Downtown's dark heart
Boston's shopping district loses its charm at night, becoming a lonely, desolate place apart
All was still, so still that the only sound was the buzzing of the sodium-colored street lights and the flapping of a pigeon in the partially demolished shell of the former Filene's building. Washington Street was empty, dotted with trash bags left by the shopkeepers who had long ago hauled them to the sidewalk and headed for home. Suddenly, two figures emerged from the doorway of a century-old apartment building. One was smoking a cigarette; the other held a pit bull on a leash.
"There's nothing to be afraid of," said the smoker, Alex Ogan, smiling and taking a puff, as his friend looked on, "because this is a ghost town."
To travel to Downtown Crossing at night, long after the lively throngs of after-work commuters, shoppers, and joggers have gone, is to enter a desolate and at times foreboding world sparsely populated by a Runyonesque cast of characters - bar hoppers, smooching lovers, a man looking for a fight, and a cane-toting 90-year-old called Princess Diana.
Between 6 p.m. and midnight, the neighborhood undergoes a profound transformation, from kinetic shopping hub to lonely alleyway. After the shops close at 8 and 9, the only movement on the street is from the occasional taxi, the rhythmic patter of its tires audible as it rumbles over the crisscrossed pavers that line the pedestrian mall along Washington Street.
While many streets in famously sleepy Boston can be quiet at night, the feeling here is different. The lack of all but commercial traffic makes it seem a district apart from the rest of downtown - so quiet that the click of heels echo from a block away and you can hear the horns honking on Tremont Street.
Downtown Crossing is one of the country's last remaining pedestrian malls, a vestige of the 1970s that was intended to enliven American downtowns by blocking them off from traffic but instead made many of them seem eerie and forlorn, particularly at night. At 11:30 p.m., surveying the stillness outside his condo on Washington Street, with Ogan and his pit bull, Twister, Kevin Barron offered an idea, unbidden.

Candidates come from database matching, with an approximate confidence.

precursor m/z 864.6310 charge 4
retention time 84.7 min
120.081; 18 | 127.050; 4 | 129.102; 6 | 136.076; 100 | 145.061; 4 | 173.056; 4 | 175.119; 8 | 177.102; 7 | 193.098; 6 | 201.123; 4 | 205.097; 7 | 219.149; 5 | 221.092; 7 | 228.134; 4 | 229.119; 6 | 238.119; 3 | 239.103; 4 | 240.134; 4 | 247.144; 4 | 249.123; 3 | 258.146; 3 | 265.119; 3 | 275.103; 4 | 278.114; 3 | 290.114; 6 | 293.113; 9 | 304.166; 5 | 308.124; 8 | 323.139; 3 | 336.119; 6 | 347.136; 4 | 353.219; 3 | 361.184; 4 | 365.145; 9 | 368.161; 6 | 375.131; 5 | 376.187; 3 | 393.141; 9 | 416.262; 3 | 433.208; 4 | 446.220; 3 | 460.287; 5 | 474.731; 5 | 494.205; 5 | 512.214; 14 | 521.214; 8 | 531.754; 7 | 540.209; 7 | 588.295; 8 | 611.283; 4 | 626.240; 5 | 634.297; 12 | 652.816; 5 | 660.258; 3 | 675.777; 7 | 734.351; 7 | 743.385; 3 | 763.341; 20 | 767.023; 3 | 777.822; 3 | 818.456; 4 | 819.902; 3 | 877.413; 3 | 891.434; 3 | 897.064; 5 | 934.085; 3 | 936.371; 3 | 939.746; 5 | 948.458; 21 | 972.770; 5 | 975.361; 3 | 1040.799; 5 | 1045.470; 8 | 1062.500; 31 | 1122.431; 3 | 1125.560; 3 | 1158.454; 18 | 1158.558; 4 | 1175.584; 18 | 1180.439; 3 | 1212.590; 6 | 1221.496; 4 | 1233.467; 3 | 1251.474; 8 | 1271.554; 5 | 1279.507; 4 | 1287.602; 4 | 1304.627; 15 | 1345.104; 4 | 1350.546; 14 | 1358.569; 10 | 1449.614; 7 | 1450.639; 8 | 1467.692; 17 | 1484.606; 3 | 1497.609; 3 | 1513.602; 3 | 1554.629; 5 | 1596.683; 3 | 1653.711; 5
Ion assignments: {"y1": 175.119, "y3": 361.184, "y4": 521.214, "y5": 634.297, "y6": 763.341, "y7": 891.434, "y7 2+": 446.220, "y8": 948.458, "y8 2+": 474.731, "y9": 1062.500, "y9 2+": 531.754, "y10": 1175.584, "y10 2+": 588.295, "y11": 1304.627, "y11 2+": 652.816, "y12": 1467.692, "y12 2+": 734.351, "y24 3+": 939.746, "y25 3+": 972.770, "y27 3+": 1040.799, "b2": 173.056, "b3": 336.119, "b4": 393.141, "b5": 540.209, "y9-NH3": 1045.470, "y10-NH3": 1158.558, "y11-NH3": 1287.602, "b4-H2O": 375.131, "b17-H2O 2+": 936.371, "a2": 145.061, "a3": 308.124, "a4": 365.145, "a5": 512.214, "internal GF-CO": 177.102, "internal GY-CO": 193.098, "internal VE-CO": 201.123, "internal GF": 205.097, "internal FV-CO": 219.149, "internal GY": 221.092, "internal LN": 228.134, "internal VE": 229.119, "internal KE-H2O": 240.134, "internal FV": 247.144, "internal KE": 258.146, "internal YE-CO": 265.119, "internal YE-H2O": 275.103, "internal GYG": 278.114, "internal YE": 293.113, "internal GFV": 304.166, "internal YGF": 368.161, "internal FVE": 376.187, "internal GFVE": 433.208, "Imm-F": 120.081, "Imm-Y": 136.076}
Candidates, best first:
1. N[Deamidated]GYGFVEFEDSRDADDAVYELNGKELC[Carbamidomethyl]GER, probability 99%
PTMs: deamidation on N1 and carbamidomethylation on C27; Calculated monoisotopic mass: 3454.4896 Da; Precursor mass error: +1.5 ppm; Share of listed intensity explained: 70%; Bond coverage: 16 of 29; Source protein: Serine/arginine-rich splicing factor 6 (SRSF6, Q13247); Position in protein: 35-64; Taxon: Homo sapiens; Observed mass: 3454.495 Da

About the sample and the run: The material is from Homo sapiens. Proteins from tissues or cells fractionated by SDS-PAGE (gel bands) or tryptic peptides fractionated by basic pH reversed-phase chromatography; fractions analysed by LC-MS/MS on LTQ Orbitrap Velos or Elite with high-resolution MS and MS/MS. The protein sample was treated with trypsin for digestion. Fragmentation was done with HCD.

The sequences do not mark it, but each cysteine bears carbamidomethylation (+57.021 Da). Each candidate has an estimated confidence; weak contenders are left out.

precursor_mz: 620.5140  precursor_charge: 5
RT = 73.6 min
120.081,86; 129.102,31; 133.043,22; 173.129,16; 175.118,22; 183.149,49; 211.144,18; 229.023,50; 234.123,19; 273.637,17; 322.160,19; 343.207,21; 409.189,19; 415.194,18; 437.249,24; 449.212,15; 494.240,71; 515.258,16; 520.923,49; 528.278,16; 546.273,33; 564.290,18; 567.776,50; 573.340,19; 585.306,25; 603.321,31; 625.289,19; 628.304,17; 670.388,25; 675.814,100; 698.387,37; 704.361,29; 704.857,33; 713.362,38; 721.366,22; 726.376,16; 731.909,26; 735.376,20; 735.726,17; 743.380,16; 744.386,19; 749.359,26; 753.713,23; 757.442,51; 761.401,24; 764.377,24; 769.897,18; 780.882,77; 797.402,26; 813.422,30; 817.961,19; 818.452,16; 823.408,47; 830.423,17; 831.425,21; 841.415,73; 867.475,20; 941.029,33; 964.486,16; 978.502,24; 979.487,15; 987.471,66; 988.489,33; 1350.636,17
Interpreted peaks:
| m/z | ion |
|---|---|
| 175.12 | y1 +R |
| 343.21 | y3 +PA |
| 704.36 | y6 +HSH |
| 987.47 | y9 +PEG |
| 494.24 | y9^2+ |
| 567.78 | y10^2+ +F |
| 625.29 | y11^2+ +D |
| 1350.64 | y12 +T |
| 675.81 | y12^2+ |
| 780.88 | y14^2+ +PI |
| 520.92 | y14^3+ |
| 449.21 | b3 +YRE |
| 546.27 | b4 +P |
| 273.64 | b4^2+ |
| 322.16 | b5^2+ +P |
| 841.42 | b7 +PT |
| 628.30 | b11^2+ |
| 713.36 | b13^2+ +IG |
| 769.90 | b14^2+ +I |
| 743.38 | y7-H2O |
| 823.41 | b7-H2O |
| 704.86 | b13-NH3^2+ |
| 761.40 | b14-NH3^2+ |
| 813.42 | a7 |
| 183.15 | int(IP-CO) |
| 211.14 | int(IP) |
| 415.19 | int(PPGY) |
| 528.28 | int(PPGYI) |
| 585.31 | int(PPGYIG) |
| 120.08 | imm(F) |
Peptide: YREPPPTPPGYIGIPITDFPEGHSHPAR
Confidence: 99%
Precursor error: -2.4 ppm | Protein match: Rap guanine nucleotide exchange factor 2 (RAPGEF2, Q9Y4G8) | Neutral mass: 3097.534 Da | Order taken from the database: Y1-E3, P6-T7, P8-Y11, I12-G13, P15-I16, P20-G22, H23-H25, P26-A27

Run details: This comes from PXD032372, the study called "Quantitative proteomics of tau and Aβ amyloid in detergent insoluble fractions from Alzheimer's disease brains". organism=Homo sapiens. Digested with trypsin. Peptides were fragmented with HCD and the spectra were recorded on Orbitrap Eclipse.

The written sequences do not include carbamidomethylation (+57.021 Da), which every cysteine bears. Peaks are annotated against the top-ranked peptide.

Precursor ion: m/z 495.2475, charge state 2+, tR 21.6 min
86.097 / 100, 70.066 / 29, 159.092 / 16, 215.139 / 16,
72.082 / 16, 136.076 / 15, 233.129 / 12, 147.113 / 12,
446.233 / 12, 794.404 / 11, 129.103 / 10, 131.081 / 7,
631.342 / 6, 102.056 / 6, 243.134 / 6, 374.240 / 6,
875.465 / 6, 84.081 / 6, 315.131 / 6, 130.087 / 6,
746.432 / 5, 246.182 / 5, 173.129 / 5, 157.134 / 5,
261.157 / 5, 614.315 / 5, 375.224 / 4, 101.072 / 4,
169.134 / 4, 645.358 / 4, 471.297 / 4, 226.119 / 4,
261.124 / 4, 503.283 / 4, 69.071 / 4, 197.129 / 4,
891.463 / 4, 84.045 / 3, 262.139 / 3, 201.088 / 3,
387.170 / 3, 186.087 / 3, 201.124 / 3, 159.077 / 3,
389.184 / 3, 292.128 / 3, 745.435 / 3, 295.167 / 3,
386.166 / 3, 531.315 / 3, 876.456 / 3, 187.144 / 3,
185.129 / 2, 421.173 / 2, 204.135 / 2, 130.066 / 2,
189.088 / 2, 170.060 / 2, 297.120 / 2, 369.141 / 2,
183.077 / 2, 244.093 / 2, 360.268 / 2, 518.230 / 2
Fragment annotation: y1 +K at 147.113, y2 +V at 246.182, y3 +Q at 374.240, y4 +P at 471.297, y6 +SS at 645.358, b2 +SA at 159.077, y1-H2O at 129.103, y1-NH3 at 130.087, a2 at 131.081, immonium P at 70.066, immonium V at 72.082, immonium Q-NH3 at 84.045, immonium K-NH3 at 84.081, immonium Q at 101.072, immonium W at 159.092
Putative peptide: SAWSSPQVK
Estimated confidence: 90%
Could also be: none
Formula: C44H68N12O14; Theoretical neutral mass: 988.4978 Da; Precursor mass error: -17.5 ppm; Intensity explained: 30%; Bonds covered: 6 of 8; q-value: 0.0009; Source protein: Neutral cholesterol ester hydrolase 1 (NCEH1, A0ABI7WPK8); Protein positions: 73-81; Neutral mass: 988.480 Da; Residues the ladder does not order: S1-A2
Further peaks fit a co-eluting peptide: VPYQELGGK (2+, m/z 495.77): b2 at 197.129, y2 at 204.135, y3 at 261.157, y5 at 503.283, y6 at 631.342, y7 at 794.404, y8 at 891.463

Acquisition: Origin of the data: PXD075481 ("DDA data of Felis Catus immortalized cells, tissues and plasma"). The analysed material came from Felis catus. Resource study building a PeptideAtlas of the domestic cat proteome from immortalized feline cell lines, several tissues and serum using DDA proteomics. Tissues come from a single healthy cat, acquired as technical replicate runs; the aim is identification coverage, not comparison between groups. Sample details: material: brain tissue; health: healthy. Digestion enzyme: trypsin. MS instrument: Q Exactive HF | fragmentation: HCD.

"We need to open it up to traffic," said Barron, who moved to the street in 2001. "We are so sick of this. It's plagued by loiterers at day and a ghost town at night."
Ogan nodded. "From a purely residential convenience standpoint, it would be helpful," he said. "Newbury Street works great."
Ogan moved to Washington Street from Somerville's Davis Square six months ago, he said, to be closer to his job as an investment manager in Copley Square.
"I wish my neighborhood were nicer," he said, "but I love my apartment."
When the evening began at 6, Downtown Crossing was at its liveliest, jammed with men and women with garment bags and briefcases, teenagers gabbing on the sidewalk, shoppers carrying bags, vendors hawking roasted nuts, sausages, fruit. Snippets of conversation filled the air.
"I gotta go! See ya, kid."
"I sent the e-mail and CC'd Brian."
But as the sun dipped behind the skyscrapers and the shops closed, buttoning up their gates, Washington Street began to empty.
"Downtown is dead-town at night," said Omar Lopez, a baseball cap vendor who packed up his pushcart at 7. At 8:30, the bustle had become a trickle. At 9:30, the street was mostly still. Mary Ann Ponti, who has lived on the street for seven years, stepped out of her building, trailing her Yorkshire terrier, Cannoli. She spotted the elderly woman with the cane, another resident of the street, carrying a bag from
"Hi, Princess Diana!" Ponti said, and they chatted briefly.
"I love living here," Ponti said, explaining that she can walk to her job in the Financial District and to her kung fu class in Chinatown. "I'm always meeting people I know in the Crossing, which I like because this is community."
Then she went back inside. The street was lonely again. Taxis that had inched along earlier sped through, unimpeded. At 10:30, a burst of life hit the street as a crowd of theatergoers left a performance of "Dirty Dancing" at the Boston Opera House. And then, just as quickly, they were gone, into cars, buses, and the subway.
At 11, with the street barren, a large man with a bristling crew cut appeared. His speech was slurred. "Bunch of nerds!" he said to a bespectacled reporter and photographer, who did not argue and walked away.
Leaving a bar, John Hodgkins and Dwayne Theriot stopped at the former Filene's building. They peered over a fence at a gaping hole in the ground, and a sheared-off wall, signs of a stalled effort to convert the building into a residential and retail tower.
"Dude, this is worse than the Big Dig," Theriot told Hodgkins.
"It's a scar," said Hodgkins, who has worked downtown for 15 years.
Still, he said, the area could come back to life, like Times Square in New York, mixing nostalgia and buzz. This is music to the ears of city officials, who say new restaurants and plans for 750 housing units by 2011 will eventually revive Downtown Crossing.
"I think it does have potential to be very strong," Hodgkins said. And then he and Theriot were gone, down into the subway, and all that was left was the night.
After six hours in Downtown Crossing, it was quiet again, and still. A horn honked in the distance. The street lights buzzed. A taxi rumbled past.
Michael Levenson can be reached at email@example.com.